Unfortunately, Alabama’s state income tax just isn’t that onerous, maxing out at 5% for taxable incomes above $100,000, so the maximum value of the account is $1,250 or $2,500, plus whatever negligible interest you earn on the account. Furthermore, the accounts have a punishingly short lifespan of 5 years, half the 10 years provided for by most other states. That means the only way to maximize the value of the deduction is to make the maximum contribution every year, which rules out the technique I described for married filers to maximize the value of Oregon’s accounts by focusing deposits on high-tax years.
There’s also a 10% penalty for non-eligible withdrawals (in addition to any taxes owed). It’s unclear to me from the Alabama state income tax instructions whether this penalty still applies if the account is allowed to expire after 5 years. If so, that would spoil the opportunity accounts in Oregon offer to borrow money at 0% or even negative interest rates, although the amounts involved in Alabama are so low I doubt it would be worth it for most high-income Alabamans anyway.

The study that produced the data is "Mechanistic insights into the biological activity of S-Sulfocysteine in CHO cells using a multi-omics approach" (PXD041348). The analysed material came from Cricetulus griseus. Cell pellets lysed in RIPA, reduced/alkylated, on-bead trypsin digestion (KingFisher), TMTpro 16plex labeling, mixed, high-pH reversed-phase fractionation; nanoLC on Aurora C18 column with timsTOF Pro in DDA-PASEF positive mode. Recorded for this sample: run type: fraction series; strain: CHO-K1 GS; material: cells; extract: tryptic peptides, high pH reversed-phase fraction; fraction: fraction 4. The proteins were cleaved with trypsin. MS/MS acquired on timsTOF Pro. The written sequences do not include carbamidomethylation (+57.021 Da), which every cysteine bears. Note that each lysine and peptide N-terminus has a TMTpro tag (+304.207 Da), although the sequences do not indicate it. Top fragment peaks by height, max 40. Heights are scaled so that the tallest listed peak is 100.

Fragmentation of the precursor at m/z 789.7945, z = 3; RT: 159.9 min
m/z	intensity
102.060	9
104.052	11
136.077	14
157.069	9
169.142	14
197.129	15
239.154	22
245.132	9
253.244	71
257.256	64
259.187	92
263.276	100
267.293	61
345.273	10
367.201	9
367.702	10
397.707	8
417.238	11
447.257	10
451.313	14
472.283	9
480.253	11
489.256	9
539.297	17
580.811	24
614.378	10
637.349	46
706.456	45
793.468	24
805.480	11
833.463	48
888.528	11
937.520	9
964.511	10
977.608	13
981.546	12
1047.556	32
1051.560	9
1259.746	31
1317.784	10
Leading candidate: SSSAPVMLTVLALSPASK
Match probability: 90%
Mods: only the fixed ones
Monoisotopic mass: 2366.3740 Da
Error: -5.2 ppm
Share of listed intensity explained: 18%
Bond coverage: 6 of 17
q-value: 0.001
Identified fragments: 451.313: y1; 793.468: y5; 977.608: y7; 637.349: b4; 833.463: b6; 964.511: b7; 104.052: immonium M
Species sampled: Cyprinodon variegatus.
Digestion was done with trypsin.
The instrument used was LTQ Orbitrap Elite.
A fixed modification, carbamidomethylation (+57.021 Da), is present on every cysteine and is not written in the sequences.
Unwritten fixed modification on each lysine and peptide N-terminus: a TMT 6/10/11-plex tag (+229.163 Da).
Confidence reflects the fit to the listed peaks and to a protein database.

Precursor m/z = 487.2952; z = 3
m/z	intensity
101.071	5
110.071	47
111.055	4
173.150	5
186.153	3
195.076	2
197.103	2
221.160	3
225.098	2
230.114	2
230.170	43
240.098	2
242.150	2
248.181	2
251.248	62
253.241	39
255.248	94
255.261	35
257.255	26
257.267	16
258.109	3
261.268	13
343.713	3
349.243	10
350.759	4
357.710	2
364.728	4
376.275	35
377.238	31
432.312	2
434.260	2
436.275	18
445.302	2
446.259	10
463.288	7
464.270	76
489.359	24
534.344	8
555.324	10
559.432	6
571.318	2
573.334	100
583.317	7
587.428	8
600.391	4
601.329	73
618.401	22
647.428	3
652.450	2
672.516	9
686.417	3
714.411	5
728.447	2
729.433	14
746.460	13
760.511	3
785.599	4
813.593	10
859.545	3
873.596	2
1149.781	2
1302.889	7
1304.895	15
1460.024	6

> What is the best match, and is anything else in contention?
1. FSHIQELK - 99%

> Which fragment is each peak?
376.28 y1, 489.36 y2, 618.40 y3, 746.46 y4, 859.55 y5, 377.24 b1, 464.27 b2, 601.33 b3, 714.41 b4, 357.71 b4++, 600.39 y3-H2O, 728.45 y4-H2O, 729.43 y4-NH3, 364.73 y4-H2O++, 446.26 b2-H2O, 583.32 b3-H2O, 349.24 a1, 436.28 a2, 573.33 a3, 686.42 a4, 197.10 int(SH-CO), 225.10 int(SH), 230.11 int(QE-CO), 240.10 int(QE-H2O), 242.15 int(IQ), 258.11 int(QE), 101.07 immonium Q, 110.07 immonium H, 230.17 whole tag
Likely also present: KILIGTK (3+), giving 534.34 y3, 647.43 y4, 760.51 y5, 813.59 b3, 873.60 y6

Overall, Alabama did a good job spotting the most obvious opportunities for abuse, and good for them. One question I wasn’t able to easily answer was whether these accounts can be opened sequentially, so that after the first 5-year period expires, you can open a second account and claim the deduction for an additional 5 years, or whether there is a 5-year lifetime limit on deductions.